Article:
At Casa del Mar, General Manager D.M. Williams estimated that between eight and 10 families checked out early because of the weather. Williams didn’t seem too worried. As long as the weather clears up by June 29, bookings will stay strong for the Fourth of July, he said.
The real storm shocker for Williams came in the form of as many as five cabbage palms that completely blew over, along with other plants in the resort that were ripped out by forceful winds.
“I’ve never lost a cabbage palm or even had one blow over,” he said.
Debby’s wrath also means that Casa del Mar’s 32-foot plant that holds the Guinness Book of World Records title for the world’s largest cotton plant is probably a “goner,” according to Williams, because of massive salt spray. But, he isn’t worried about someone else taking the title. He’s never been challenged and doubts that anyone can beat 32 feet.
Debby even made her presence known at the shuttered Colony Beach & Tennis Resort, where the last guests checked out in August 2010. Winds blew away the words “The Colony” from the resort’s historic sign. Speaking to the Longboat Observer Monday from what he dubbed “Lake Colony,” longtime owner, Dr. Murray “Murf” Klauber said that he planned to paint over the sign with its signature green color, for now, leaving only the “1620” — i.e., its address on Gulf of Mexico Drive.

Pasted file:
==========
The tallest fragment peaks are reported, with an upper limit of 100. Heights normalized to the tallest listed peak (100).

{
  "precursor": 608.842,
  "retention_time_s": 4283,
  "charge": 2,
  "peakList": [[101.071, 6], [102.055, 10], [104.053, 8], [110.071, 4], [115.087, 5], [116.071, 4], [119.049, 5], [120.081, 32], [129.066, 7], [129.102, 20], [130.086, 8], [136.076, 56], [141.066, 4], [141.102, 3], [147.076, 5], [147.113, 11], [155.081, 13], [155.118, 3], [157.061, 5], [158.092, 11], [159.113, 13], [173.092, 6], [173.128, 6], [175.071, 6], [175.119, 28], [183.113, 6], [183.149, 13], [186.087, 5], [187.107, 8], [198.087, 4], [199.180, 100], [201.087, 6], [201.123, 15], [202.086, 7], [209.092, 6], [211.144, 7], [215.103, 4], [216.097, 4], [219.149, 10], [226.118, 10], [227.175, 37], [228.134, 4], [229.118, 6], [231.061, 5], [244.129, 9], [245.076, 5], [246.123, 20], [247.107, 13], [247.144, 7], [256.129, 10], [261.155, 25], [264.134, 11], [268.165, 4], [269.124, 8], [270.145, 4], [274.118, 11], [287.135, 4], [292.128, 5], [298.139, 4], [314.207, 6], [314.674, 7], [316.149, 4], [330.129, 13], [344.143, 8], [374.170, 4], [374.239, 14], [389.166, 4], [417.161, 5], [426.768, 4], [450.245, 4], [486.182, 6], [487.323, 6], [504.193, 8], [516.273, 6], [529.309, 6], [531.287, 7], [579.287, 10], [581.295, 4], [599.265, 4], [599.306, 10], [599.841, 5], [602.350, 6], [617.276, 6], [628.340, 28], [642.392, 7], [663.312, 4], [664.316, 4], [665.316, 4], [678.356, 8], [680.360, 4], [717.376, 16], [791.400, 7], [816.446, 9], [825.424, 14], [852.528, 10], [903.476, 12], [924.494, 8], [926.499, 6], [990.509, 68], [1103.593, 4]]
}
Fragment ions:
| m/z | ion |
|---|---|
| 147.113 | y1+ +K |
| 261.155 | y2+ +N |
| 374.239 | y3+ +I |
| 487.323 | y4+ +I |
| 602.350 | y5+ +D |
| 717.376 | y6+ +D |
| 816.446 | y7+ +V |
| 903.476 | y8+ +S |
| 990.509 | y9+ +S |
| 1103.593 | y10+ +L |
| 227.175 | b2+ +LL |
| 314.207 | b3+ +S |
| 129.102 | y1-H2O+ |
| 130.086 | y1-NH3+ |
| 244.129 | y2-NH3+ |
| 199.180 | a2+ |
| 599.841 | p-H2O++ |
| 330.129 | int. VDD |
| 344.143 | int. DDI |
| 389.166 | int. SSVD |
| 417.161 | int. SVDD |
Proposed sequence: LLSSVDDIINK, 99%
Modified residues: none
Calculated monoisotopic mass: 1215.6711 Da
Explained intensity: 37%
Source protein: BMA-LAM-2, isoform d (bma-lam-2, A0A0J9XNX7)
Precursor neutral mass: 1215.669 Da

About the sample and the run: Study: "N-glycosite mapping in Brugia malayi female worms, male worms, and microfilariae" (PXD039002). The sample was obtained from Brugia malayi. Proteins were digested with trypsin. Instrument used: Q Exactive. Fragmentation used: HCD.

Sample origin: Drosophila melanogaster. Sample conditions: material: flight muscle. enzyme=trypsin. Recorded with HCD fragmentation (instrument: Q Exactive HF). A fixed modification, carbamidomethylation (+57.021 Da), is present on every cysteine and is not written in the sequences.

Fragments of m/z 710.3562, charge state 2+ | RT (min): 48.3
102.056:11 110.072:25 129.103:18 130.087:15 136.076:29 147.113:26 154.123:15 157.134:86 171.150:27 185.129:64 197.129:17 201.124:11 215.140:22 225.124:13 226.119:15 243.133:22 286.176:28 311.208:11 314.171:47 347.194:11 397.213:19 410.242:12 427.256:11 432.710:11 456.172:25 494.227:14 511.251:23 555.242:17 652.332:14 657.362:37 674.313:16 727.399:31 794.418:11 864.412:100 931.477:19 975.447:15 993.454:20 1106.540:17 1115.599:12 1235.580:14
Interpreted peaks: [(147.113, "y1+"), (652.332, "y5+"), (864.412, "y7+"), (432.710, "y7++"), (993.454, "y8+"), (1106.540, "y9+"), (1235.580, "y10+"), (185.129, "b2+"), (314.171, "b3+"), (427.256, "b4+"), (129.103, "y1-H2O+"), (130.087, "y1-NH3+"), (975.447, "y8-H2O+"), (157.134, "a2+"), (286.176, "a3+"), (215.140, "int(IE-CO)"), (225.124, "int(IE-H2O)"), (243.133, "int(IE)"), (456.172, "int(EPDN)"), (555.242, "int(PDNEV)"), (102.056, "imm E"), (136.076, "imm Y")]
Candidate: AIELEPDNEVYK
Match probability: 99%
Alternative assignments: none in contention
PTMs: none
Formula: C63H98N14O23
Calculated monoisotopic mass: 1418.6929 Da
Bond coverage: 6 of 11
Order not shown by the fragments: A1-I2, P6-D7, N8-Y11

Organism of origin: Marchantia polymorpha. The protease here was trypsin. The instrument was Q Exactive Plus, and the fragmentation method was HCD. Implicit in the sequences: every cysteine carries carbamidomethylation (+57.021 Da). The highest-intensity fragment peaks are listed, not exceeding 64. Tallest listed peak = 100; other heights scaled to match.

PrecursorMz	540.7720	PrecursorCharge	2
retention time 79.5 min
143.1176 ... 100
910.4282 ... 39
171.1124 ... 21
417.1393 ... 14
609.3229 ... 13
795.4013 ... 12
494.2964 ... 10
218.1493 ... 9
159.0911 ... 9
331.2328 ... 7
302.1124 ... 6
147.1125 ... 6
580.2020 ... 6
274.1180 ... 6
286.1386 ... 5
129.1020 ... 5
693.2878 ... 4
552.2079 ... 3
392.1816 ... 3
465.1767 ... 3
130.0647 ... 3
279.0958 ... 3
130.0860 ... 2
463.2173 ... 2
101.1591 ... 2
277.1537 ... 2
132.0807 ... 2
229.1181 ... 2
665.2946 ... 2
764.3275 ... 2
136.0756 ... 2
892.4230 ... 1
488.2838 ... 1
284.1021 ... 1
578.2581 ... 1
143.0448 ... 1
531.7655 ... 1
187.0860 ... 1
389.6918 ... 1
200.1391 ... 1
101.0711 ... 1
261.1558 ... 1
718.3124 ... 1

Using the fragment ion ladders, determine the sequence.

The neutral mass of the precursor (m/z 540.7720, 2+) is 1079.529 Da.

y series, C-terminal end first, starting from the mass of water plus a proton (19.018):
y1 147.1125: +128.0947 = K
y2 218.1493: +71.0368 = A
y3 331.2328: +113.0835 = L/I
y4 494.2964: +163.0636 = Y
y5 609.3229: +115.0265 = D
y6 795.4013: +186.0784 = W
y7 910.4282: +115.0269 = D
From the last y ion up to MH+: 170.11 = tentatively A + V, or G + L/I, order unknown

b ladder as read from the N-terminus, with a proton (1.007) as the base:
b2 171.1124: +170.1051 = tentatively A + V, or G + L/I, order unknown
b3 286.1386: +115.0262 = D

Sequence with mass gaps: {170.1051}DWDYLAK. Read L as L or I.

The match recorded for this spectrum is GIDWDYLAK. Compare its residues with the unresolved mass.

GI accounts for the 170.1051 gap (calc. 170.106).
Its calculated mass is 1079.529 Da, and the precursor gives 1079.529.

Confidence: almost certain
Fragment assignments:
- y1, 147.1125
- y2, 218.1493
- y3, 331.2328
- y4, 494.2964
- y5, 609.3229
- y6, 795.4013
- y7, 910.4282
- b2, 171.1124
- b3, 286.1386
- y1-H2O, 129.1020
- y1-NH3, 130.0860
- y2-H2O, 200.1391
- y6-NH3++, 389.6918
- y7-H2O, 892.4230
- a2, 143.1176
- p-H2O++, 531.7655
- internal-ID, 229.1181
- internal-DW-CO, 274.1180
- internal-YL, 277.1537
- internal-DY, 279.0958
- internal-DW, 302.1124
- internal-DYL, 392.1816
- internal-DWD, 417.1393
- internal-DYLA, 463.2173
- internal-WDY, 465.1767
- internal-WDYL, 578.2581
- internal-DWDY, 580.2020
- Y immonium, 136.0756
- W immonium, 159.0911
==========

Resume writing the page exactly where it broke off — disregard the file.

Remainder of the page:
Debby also took with her an unknown number of turtle nests and a black skimmer colony of birds, along with the last remaining sand from a $4 million emergency beach project deposited last year at the north end.
According to Florensa, it’s impossible to assess Debby’s impact on the shoreline until after storm surges recede. But, he said that the sand was intended as “sacrificial sand,” put in place to do just what it did — erode, protecting nearby structures, as a result.
Debby will be more like a dress rehearsal for the town, according to Bullock. Town department heads will meet later this week to determine what went smoothly and what could have been done better.
“This was a little bit of a practice run for a more severe storm,” Bullock said.
Update: Tropical Storm Debby blew away an estimated 150,000 cubic yards of sand from the Key’s north end beach and destroyed approximately 950 turtle nests on the island.
Debby was the Key’s only major storm during the 2012 hurricane season.